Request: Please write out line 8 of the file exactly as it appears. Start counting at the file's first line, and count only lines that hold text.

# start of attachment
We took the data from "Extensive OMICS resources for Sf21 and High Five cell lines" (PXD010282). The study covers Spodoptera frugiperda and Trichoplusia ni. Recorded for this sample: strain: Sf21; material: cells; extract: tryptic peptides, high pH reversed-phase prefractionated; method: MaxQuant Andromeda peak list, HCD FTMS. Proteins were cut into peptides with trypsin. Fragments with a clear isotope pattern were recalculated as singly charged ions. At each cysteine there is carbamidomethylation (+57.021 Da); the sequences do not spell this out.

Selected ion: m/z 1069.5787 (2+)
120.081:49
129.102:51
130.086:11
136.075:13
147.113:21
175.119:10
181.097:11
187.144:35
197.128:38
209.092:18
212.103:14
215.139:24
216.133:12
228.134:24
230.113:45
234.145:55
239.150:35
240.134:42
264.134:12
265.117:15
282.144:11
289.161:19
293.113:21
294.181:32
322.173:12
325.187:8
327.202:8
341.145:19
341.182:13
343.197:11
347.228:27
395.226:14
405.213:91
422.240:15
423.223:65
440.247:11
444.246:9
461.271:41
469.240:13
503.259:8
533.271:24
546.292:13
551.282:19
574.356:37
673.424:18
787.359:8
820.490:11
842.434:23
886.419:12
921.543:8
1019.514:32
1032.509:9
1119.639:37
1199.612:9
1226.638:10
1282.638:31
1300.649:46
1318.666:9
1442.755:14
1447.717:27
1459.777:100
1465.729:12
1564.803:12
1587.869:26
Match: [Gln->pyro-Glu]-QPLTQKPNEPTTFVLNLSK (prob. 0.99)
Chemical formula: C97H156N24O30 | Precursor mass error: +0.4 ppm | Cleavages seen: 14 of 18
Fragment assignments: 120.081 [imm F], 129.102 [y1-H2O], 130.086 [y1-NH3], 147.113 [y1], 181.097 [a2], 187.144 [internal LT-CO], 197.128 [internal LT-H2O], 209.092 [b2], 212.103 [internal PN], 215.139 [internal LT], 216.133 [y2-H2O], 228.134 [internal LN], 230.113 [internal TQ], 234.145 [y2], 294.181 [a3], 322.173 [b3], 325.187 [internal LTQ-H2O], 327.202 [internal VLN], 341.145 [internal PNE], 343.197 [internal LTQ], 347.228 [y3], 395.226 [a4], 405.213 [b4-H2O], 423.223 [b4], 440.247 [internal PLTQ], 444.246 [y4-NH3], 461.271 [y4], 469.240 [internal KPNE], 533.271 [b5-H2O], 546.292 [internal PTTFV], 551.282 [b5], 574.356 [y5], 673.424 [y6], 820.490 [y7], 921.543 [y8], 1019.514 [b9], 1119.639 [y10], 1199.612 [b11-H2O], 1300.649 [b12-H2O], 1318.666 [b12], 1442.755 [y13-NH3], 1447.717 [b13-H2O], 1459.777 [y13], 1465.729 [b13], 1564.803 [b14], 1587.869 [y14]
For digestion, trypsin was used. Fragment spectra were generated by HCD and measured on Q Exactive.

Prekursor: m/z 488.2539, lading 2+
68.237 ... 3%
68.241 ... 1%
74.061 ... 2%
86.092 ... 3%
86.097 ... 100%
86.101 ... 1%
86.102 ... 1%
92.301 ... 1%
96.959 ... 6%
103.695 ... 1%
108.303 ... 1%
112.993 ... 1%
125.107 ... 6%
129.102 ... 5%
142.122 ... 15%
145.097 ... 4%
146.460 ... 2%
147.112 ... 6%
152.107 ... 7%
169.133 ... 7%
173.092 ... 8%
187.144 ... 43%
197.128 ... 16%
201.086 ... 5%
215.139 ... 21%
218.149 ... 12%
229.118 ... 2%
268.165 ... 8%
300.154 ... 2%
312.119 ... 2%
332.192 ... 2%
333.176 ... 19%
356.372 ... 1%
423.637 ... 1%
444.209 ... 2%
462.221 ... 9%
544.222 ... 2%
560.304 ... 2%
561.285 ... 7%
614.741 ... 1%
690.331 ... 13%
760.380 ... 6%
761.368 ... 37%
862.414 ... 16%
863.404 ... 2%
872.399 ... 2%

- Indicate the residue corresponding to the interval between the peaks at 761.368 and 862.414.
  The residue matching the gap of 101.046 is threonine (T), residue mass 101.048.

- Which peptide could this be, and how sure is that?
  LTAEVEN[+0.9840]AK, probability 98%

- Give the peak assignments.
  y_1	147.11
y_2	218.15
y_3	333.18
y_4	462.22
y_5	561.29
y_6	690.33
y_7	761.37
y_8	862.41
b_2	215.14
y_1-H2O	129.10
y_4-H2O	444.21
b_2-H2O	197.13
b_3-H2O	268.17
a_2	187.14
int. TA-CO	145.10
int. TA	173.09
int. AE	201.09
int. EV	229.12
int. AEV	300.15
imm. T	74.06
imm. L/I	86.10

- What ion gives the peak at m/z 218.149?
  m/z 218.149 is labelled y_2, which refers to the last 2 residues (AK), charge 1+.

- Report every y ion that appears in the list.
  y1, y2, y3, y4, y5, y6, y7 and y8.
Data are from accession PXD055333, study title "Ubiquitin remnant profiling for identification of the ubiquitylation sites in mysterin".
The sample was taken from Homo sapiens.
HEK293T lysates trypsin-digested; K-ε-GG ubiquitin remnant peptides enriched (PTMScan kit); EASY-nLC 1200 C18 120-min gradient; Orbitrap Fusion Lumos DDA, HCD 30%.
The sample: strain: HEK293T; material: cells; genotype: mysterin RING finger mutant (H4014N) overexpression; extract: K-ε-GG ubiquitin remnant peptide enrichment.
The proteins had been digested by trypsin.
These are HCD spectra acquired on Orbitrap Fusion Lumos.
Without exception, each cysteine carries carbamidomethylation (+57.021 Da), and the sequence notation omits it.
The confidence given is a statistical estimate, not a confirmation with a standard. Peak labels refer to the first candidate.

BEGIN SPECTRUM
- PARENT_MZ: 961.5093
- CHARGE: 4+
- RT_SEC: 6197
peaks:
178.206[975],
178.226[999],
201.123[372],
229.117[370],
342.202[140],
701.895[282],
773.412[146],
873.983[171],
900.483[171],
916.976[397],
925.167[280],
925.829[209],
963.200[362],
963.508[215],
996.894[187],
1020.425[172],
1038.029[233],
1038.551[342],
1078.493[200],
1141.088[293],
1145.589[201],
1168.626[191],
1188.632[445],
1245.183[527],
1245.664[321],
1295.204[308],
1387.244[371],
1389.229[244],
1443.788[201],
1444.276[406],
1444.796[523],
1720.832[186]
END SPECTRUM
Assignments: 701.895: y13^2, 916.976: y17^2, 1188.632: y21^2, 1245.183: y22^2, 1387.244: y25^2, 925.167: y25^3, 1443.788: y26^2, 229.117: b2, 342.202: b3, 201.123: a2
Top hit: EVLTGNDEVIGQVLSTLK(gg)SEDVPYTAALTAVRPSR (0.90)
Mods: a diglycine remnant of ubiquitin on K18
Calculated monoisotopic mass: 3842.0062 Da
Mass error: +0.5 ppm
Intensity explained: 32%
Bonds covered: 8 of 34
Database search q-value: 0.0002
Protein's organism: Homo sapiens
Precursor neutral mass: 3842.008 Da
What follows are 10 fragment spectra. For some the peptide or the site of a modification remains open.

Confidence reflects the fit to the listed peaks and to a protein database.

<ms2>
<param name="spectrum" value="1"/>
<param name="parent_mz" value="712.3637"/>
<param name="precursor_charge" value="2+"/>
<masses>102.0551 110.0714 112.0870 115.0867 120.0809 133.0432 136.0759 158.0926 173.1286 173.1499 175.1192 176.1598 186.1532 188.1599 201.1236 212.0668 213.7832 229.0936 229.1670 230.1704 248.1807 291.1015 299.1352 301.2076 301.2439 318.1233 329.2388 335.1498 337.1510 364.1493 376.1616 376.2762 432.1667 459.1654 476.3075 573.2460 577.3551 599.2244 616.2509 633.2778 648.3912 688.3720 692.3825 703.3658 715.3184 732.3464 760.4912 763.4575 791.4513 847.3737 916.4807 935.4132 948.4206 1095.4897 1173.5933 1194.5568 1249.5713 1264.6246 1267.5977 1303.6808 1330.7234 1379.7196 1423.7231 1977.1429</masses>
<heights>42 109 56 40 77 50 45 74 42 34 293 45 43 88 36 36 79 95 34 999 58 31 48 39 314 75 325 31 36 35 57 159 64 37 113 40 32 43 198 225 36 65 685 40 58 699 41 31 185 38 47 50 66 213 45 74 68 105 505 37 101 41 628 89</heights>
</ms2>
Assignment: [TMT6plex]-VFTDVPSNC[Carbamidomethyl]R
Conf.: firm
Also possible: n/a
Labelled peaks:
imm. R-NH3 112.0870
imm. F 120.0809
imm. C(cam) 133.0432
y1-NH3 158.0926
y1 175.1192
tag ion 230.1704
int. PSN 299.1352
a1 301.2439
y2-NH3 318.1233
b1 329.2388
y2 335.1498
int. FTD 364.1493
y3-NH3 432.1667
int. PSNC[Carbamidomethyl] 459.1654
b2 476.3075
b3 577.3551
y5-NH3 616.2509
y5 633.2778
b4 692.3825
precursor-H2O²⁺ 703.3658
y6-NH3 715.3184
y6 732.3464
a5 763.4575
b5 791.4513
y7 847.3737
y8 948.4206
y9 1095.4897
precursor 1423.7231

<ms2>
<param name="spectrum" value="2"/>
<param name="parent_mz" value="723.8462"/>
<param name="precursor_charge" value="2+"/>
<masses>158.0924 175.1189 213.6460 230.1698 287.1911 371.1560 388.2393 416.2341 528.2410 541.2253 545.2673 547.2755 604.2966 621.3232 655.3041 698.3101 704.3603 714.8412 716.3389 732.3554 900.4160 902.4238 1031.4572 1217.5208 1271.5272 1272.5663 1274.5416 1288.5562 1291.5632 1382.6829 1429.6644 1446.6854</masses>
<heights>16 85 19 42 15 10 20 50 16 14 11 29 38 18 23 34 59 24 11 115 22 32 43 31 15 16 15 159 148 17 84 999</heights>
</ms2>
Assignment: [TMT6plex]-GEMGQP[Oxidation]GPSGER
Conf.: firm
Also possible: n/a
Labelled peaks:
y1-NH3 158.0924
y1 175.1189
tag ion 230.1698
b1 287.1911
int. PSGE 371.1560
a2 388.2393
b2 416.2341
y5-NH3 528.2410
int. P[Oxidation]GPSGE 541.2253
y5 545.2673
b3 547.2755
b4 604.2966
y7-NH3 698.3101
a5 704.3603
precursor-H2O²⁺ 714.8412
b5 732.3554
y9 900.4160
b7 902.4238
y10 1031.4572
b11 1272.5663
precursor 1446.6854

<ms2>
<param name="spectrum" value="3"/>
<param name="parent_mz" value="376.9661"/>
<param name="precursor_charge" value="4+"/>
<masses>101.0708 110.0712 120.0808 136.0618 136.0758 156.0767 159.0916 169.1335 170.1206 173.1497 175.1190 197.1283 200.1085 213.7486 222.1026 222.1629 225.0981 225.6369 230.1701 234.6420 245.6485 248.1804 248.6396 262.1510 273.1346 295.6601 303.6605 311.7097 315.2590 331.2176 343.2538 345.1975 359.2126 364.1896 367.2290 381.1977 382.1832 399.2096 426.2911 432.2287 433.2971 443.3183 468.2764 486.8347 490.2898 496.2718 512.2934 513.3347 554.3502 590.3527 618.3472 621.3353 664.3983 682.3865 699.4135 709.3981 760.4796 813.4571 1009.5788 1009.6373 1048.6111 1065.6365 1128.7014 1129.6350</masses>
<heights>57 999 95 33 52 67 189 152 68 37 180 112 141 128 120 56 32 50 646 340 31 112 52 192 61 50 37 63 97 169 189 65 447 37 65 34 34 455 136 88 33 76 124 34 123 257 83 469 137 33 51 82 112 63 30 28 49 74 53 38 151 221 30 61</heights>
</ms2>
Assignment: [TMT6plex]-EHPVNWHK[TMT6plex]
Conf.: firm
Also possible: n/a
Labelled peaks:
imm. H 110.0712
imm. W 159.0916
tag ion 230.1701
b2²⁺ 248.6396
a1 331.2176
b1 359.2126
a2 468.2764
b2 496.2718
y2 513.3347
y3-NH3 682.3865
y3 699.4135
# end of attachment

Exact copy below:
175.119:10